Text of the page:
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Meningitis

Definition:

  • Meningitis is an inflammation of the membranes (meninges) surrounding the brain and spinal cord. It can be caused by infections (viral, bacterial, fungal) or non-infectious factors (e.g., drugs, autoimmune diseases).

Etiology:

  1. Bacterial Meningitis:
    • More severe; common organisms include Neisseria meningitidis, Streptococcus pneumoniae, and Haemophilus influenzae.
  2. Viral Meningitis:
    • Often less severe; common viruses include enteroviruses, herpes simplex virus, and varicella-zoster virus.
  3. Fungal Meningitis:
    • Less common; seen in immunocompromised individuals.

Epidemiology:

  • Incidence and prevalent organisms vary by age, region, and vaccination status.

Pathophysiology:

  • Infection or other inflammatory triggers cause the meninges to swell, which can affect the brain and spinal cord, potentially leading to life-threatening complications.

Clinical Features:

  • Classic triad: Fever, headache, and neck stiffness.
  • Other symptoms: Nausea, vomiting, photophobia, altered mental status.
  • In infants, symptoms may be nonspecific: irritability, poor feeding, bulging fontanelle.
  • Kernig’s and Brudzinski’s signs may be present.

Diagnosis:

  • Lumbar puncture with cerebrospinal fluid (CSF) analysis is crucial: elevated white cell count, elevated protein, and decreased glucose in bacterial meningitis; lymphocytic predominance in viral meningitis.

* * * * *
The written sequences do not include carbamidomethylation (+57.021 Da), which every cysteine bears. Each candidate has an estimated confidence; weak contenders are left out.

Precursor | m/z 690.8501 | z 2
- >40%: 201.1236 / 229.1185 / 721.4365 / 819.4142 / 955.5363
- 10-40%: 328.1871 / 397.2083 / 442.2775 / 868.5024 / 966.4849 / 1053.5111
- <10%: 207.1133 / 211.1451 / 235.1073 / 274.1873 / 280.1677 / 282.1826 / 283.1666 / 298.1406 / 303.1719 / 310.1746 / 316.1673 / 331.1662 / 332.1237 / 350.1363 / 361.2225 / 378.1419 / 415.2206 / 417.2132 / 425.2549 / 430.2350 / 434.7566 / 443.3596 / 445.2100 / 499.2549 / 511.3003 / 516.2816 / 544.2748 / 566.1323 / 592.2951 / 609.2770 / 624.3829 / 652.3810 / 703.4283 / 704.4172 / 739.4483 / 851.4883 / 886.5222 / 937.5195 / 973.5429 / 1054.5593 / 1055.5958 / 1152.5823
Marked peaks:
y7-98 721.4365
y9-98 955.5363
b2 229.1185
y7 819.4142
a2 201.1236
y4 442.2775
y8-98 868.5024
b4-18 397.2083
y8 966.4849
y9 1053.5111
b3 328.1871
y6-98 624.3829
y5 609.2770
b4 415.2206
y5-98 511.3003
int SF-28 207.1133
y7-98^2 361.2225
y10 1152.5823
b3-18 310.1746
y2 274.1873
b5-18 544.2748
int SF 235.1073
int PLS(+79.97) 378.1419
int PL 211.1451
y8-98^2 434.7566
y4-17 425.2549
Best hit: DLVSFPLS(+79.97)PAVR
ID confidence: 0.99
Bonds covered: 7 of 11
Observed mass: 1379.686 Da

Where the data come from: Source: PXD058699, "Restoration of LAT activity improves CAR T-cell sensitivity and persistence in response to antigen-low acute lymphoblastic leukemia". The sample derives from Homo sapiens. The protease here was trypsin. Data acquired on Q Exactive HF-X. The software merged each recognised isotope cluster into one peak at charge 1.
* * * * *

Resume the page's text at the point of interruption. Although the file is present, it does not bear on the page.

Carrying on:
• Blood cultures, CT or MRI before lumbar puncture if raised intracranial pressure is suspected.
  • PCR and antigen tests for specific pathogens.

Management:

  • Bacterial meningitis: Immediate empirical intravenous antibiotics and sometimes corticosteroids.
  • Viral meningitis: Supportive care; specific antivirals for cases like herpes simplex.
  • Fungal meningitis: Antifungal therapy.
  • Vaccination for prevention: Pneumococcal, meningococcal, and Haemophilus influenzae type b (Hib) vaccines.

Prognosis:

  • Bacterial meningitis can be fatal if not treated promptly and carries risk of serious complications like hearing loss, brain damage, or learning disabilities.
  • Viral meningitis generally has a good prognosis.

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